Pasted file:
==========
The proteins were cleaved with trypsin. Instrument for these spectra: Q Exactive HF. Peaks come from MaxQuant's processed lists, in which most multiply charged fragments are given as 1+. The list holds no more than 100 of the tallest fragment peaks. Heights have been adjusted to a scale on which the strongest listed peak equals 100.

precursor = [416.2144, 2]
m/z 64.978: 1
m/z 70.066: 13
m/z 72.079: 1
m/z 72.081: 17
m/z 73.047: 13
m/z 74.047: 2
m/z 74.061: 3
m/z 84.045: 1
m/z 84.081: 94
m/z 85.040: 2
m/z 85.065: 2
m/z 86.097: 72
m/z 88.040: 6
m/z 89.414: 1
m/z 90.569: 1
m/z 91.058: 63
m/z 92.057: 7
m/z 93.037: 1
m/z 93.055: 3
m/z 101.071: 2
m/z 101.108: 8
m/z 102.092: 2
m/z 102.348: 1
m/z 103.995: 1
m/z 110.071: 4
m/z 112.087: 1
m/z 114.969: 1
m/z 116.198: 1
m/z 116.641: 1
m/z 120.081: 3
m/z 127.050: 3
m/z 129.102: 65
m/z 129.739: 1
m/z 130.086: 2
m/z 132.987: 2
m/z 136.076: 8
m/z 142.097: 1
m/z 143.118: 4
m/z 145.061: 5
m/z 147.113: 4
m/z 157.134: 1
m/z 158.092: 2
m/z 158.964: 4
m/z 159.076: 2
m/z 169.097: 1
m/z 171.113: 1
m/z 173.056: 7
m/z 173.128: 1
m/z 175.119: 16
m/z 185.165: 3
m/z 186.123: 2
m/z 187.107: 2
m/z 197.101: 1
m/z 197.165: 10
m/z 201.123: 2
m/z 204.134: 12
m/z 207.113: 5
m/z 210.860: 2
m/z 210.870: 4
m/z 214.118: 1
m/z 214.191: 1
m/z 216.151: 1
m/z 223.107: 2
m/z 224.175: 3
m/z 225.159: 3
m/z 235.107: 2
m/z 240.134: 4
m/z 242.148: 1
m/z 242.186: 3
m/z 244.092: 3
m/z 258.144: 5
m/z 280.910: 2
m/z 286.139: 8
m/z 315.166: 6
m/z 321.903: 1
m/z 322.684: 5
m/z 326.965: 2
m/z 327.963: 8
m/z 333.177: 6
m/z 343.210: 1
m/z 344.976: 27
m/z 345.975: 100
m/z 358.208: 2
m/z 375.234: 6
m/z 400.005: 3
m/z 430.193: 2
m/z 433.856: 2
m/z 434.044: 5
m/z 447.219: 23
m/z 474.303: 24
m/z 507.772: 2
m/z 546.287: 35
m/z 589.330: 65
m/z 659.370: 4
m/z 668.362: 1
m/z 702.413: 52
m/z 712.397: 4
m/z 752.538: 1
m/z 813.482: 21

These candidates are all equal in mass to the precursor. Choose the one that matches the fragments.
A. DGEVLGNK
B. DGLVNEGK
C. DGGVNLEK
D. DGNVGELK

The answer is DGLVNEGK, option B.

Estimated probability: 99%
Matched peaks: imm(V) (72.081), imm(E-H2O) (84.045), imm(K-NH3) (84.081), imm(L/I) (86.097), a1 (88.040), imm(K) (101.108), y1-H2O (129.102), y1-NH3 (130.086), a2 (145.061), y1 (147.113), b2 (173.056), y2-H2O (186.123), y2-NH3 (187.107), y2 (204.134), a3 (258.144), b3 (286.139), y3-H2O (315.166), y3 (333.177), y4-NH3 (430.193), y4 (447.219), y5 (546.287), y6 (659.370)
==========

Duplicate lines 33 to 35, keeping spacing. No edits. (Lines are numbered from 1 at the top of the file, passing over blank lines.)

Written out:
m/z 127.050: 3
m/z 129.102: 65
m/z 129.739: 1